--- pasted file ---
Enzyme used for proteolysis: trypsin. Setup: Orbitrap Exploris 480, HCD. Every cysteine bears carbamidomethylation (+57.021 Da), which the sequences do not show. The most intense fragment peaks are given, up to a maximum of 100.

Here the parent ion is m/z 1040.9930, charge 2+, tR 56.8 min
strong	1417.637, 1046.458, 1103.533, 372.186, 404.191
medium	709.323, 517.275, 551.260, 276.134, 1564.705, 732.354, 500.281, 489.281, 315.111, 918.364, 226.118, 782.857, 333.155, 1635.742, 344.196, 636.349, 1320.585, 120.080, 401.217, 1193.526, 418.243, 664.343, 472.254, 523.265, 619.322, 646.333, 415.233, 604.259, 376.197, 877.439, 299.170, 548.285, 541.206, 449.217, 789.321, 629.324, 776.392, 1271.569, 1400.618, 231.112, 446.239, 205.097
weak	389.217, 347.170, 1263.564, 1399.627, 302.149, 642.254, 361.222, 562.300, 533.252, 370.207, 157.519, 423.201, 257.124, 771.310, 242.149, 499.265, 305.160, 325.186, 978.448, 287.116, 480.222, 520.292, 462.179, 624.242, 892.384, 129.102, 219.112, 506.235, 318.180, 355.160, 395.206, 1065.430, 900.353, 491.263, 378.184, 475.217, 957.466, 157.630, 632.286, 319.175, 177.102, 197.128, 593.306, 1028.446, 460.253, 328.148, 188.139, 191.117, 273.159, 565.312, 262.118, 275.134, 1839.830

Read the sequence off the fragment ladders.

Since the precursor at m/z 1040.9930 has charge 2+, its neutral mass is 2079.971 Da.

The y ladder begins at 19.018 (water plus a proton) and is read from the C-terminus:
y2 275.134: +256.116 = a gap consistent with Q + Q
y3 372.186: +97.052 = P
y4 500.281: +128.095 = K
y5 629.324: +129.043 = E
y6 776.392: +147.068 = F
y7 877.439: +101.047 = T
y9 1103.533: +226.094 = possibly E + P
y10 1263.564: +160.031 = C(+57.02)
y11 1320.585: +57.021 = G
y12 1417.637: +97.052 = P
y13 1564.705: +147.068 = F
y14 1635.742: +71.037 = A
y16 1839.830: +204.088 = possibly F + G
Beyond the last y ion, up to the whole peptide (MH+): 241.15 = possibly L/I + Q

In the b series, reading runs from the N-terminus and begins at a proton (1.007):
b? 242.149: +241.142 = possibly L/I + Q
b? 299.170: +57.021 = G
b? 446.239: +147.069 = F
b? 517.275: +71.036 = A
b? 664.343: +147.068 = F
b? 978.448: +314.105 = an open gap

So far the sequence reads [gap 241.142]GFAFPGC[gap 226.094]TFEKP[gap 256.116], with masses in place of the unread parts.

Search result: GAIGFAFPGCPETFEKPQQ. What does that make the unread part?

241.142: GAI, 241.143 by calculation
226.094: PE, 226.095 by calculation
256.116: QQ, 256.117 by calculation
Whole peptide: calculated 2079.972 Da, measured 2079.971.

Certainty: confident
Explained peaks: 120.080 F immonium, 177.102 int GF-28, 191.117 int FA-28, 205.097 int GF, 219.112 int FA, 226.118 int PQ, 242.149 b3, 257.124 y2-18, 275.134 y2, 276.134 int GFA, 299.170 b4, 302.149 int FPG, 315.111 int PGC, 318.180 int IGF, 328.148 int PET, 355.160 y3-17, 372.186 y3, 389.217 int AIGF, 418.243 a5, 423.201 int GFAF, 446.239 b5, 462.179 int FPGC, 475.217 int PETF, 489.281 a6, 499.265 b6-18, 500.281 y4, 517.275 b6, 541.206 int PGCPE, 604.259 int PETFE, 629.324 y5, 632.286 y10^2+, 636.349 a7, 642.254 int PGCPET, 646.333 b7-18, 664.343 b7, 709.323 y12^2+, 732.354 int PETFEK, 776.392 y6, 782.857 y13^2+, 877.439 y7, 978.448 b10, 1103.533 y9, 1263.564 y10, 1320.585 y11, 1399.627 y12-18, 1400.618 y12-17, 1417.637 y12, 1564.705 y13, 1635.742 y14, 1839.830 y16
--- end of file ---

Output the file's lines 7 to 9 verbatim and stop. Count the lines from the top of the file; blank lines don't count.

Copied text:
Since the precursor at m/z 1040.9930 has charge 2+, its neutral mass is 2079.971 Da.

The y ladder begins at 19.018 (water plus a proton) and is read from the C-terminus:
y2 275.134: +256.116 = a gap consistent with Q + Q